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Thread: High Idle When Warm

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    Senior Member JRNY13's Avatar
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    High Idle When Warm

    My car idles fine when cold. However when it warms up the idle sits just below 1000rpms consistently. Snapping the throttle does nothing. Is this a vacuum issue? A vacuum leak would be present on a cold engine as well wouldn't it? Would getting vacuum on the ignition distributor cause a slightly high idle? If my decel springs were the culprit, wouldn't I get a high idle as soon as I pressed the throttle?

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    Quote Originally Posted by JRNY13 View Post
    My car idles fine when cold. However when it warms up the idle sits just below 1000rpms consistently. Snapping the throttle does nothing. Is this a vacuum issue? A vacuum leak would be present on a cold engine as well wouldn't it? Would getting vacuum on the ignition distributor cause a slightly high idle? If my decel springs were the culprit, wouldn't I get a high idle as soon as I pressed the throttle?
    Verify the idle motor is running when you are at idle. Vacuum leaks will reduce the ability of the idle motor to control the idle. Make sure the vacuum hoses for the vacuum advance are correctly hooked up and not leaking. The decel springs should be checked.
    David Teitelbaum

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    Check to see that all three of those brass screws just behind the W-pipe and threaded in all the way and tight. Their design purpose was to act as bypasses for air around the butterfly valves, but they were deemed unnecessary to be open at all with the engine set-up in our cars. If they are opened slightly, they will in effect create an offset from the normal design idle speed of 775 RPM to something slightly higher (depending on how far open they are and which one, or ones, of the three are open). You can see a good diagram explanation of how that air pathway works in the workshop manual.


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    Senior Member Bitsyncmaster's Avatar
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    Yes ignition advance on at idle will increase the RPM if your idle system can not compensate.

    My car had the same problem and it was the springs on the deceleration valves were bad. You can see your deceleration valves when you remove the W pipe. If the spacing on the springs is not even then your springs are bad.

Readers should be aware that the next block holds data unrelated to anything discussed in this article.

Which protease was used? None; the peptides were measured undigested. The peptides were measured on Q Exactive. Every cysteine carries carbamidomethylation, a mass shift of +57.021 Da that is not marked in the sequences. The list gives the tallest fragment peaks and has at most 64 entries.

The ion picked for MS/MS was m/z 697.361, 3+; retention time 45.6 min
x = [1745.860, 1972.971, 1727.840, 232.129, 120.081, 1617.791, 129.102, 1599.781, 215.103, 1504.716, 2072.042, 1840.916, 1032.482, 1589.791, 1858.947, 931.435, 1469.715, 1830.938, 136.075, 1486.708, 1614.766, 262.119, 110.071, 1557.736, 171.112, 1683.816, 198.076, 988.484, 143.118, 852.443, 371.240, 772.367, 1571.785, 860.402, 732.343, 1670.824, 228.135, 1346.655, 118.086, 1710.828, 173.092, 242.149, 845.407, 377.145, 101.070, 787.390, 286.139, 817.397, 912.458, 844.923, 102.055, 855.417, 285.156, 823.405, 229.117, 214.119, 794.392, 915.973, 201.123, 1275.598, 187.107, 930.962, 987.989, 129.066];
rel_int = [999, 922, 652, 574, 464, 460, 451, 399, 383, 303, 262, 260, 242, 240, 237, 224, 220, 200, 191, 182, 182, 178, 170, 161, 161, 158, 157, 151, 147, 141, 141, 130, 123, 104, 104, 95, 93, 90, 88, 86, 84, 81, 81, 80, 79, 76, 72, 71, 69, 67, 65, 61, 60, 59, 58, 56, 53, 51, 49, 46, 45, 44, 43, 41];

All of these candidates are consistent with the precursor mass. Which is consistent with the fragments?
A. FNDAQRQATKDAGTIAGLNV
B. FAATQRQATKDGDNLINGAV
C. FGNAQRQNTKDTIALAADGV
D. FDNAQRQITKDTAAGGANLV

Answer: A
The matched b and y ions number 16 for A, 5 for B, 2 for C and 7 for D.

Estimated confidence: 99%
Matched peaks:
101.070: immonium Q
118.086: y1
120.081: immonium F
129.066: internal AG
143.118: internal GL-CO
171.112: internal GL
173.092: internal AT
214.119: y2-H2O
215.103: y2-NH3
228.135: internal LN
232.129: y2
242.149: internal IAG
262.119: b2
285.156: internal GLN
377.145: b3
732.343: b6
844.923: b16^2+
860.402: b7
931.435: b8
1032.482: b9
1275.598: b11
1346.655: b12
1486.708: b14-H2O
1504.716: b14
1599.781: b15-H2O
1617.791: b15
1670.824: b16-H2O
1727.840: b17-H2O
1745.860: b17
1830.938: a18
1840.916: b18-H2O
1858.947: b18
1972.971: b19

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  5. #5
    Senior Member JRNY13's Avatar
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    Quote Originally Posted by Bitsyncmaster View Post
    Yes ignition advance on at idle will increase the RPM if your idle system can not compensate.

    My car had the same problem and it was the springs on the deceleration valves were bad. You can see your deceleration valves when you remove the W pipe. If the spacing on the springs is not even then your springs are bad.
    How would I go about replacing them if they're bad? Is this a part that is even sold?

  6. #6
    Senior Member Bitsyncmaster's Avatar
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    Quote Originally Posted by JRNY13 View Post
    How would I go about replacing them if they're bad? Is this a part that is even sold?
    I just got another used throttle assembly. I guess you could find some springs but you would need to test and calibrate the unit. I would guess they open around 20 inches/Hg
    Dave M vin 03572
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    Quote Originally Posted by Bitsyncmaster View Post
    I just got another used throttle assembly. I guess you could find some springs but you would need to test and calibrate the unit. I would guess they open around 20 inches/Hg
    Not a critical setting but they should be closed at idle. You can use the springs from old pens, cut them shorter.
    David Teitelbaum

  8. #8
    Senior Member Bitsyncmaster's Avatar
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    Quote Originally Posted by David T View Post
    Not a critical setting but they should be closed at idle. You can use the springs from old pens, cut them shorter.
    Have you used springs from old pens?

    I think it is critical for the calibration. You get 15 to 16 inches/Hg at idle so you just want them to open when you take your foot off the gas.
    Dave M vin 03572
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    Quote Originally Posted by Jonathan View Post
    Check to see that all three of those brass screws just behind the W-pipe and threaded in all the way and tight
    They most definitely should not be tight. They are shear screws and the heads will snap off if you tighten them up, leaving you SOL if you need to adjust them.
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    Quote Originally Posted by MikeWard View Post
    They most definitely should not be tight. They are shear screws and the heads will snap off if you tighten them up, leaving you SOL if you need to adjust them.
    Snug? Is snug a better choice of words? I hadn't meant to imply them being torqued, but rather not loose. If they were valves, I'd have said closed as opposed to open.

    Out of curiosity, when would you want to adjust these screws anyway? Page D:01:13 of the Workshop manual (fuel and emissions section) states that this single air adjusting screw and the two air balancing screws are not to be used on the DeLorean since we have an electronic idle speed control system. If they get adjusted, isn't that only trying to correct a problem elsewhere (per the design that is)?


    Sept. 81, auto, black interior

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